Zambia is highly likely to default on its $3 billion Eurobonds after government adjourned meetings with creditors to November 13. The meeting scheduled for Tuesday 20 October was to propose to defer payments on its Eurobonds.
The November 13 meeting coincides with the day that Zambia may enter debt default unless it pays an overdue $1 billion on the 2024 Eurobond. Reuters reports that Zambia missed a $42.5 million payment that was due last week on Wednesday.
For the proposal to sail through, Zambia needed a quorum from the two-thirds holders of the 2022 and 2024 Eurobonds and three-quarters of the 2027 holders. However, a group of investors representing nearly 40 percent of the Eurobond avoided the voting route to give the Zambian government more time to engage with them.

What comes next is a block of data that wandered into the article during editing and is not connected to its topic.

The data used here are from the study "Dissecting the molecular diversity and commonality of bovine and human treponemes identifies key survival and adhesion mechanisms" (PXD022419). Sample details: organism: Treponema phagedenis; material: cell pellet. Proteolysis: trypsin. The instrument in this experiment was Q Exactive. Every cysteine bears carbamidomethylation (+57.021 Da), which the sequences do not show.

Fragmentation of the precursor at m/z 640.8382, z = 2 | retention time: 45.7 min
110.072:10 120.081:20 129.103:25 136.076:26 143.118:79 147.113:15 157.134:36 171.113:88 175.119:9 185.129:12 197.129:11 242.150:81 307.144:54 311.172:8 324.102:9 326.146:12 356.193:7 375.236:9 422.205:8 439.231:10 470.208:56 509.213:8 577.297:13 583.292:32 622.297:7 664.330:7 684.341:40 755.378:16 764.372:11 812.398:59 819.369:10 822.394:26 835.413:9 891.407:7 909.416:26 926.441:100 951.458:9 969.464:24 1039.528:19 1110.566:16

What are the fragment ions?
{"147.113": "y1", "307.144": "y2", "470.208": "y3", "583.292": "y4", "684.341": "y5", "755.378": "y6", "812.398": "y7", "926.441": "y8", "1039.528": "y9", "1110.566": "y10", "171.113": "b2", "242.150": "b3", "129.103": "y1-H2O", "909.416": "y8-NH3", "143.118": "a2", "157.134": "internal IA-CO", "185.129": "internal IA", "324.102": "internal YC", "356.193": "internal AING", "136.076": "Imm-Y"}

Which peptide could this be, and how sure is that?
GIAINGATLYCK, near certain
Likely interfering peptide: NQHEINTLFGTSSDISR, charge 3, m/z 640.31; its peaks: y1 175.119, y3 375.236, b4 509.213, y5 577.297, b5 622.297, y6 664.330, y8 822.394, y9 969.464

Zambia got a relief last week under the debt service suspension initiative (DSSI) window facilitated by the G20. However, commercial creditors are reluctant to suspend the debt repayment citing Zambia’s unequal treatment to creditors.
Zambia’s Finance Minister Bwalya Ng’andu told Parliament that the Eurobond creditors were worried that should they provide the debt relief, Zambia would pay other debt services rather than channelling the funds towards COVID19 related expenditures. The finance minister said that Zambia’s external debt stood at $11.48 billion at the end of 2019.